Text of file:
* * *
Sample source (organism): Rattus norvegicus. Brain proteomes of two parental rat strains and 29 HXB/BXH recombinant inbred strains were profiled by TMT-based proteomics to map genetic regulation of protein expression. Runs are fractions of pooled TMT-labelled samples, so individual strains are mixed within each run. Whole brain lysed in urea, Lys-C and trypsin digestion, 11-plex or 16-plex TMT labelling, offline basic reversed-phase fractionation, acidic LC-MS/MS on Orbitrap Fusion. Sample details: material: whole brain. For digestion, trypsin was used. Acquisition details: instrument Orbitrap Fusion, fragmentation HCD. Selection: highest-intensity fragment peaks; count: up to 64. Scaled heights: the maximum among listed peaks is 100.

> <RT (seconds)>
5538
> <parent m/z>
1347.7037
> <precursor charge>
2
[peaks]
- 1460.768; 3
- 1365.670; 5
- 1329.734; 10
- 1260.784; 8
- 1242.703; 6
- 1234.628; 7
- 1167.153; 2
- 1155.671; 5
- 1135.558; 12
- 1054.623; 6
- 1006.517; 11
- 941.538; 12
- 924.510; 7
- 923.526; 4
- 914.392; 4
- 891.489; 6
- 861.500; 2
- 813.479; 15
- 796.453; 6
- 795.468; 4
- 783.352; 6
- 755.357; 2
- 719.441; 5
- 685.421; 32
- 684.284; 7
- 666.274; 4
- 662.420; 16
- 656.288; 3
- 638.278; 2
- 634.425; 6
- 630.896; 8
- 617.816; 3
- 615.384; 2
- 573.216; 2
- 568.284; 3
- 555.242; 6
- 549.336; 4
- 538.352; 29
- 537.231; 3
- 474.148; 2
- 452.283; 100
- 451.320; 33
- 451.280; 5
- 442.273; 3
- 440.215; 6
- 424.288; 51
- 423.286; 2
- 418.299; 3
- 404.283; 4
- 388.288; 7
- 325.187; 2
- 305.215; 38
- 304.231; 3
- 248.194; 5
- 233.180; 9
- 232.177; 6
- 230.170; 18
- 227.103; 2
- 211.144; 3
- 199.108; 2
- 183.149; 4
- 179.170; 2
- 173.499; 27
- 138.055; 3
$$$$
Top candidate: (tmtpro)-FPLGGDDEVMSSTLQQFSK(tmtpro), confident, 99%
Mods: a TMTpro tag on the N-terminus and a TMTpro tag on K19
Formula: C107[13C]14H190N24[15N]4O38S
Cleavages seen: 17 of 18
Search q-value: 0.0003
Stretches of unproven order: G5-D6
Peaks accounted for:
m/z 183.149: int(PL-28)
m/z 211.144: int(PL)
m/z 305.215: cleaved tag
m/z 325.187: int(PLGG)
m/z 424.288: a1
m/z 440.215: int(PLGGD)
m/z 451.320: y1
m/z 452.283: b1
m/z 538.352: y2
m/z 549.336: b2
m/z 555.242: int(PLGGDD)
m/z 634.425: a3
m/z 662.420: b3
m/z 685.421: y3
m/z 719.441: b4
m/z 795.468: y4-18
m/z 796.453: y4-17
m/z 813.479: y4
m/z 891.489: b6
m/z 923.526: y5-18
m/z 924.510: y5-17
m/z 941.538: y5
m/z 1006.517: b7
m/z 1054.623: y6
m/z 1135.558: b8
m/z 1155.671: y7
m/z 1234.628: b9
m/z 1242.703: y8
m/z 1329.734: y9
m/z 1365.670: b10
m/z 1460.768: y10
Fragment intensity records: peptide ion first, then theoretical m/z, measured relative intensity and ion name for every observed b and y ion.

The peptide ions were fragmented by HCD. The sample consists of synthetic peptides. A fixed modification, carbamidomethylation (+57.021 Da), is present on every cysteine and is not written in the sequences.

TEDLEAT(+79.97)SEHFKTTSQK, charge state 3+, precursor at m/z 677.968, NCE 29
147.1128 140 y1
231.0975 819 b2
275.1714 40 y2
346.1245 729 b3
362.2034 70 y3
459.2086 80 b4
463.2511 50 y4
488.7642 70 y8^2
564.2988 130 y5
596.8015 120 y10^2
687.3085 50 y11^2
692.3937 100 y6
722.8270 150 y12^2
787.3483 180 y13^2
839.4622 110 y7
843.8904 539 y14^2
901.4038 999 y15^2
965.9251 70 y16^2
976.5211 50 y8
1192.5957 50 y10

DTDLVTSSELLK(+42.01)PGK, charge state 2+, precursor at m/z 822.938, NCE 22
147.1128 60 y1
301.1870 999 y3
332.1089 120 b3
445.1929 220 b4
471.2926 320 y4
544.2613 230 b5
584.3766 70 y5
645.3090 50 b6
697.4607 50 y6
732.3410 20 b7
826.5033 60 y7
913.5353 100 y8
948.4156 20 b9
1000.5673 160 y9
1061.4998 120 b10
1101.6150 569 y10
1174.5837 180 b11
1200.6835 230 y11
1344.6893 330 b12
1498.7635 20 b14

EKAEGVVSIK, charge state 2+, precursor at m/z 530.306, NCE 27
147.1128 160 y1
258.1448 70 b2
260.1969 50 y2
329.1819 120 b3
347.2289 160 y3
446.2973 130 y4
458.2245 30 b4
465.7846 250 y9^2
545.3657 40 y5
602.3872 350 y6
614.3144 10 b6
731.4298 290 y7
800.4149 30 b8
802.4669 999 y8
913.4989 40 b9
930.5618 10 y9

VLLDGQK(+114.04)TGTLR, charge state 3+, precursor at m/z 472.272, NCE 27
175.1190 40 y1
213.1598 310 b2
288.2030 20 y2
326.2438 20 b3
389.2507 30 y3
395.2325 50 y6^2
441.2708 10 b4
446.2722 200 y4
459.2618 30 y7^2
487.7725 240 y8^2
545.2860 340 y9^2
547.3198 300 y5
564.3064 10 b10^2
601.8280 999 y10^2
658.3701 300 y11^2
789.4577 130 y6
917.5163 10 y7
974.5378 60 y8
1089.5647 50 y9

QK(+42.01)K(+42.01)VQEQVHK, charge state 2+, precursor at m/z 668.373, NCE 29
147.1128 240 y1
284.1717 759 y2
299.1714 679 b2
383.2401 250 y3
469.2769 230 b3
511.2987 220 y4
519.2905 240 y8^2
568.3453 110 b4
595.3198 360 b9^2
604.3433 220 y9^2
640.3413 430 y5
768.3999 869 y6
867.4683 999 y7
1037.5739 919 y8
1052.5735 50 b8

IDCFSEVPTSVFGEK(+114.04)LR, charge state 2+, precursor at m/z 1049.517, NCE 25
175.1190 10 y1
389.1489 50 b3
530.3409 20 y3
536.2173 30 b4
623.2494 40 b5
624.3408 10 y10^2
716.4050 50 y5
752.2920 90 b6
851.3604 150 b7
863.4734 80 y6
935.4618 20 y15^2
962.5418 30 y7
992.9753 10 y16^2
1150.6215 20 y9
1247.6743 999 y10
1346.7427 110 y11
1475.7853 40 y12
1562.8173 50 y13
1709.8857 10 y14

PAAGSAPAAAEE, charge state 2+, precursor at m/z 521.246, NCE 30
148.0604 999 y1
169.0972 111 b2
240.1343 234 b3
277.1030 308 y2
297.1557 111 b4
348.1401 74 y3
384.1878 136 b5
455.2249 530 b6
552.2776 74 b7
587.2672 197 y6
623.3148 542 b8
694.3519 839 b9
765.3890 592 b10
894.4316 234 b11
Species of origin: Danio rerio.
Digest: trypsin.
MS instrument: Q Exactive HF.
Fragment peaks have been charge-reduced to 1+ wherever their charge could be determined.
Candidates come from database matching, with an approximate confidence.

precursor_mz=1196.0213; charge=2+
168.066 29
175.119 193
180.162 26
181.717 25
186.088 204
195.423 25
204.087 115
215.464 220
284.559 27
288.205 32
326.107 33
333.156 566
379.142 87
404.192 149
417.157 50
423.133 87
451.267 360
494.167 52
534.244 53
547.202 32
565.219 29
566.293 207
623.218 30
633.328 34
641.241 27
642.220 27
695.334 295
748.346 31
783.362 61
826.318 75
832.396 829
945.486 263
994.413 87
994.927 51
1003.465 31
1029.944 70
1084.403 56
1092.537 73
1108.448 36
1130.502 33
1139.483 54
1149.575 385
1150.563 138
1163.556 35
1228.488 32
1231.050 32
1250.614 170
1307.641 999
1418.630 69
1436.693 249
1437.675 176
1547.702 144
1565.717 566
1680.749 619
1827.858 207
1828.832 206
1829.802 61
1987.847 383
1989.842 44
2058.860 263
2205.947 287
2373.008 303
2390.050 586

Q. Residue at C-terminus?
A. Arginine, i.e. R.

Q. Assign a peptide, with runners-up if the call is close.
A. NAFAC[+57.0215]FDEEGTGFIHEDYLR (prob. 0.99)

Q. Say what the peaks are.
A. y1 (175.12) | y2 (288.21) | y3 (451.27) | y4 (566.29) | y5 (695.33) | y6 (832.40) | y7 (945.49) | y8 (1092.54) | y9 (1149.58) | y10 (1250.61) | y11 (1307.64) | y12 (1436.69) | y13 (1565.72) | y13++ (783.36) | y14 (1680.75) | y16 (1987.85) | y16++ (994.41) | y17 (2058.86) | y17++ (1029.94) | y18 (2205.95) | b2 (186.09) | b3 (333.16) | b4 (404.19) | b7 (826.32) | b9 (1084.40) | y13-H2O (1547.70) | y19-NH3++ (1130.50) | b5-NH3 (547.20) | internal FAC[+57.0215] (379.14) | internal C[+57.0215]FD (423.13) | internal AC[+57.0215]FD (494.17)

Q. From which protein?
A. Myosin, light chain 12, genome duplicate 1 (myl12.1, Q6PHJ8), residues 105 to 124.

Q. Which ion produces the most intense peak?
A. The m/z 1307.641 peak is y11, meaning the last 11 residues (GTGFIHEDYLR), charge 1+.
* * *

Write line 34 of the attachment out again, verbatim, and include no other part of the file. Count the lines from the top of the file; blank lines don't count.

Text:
- 666.274; 4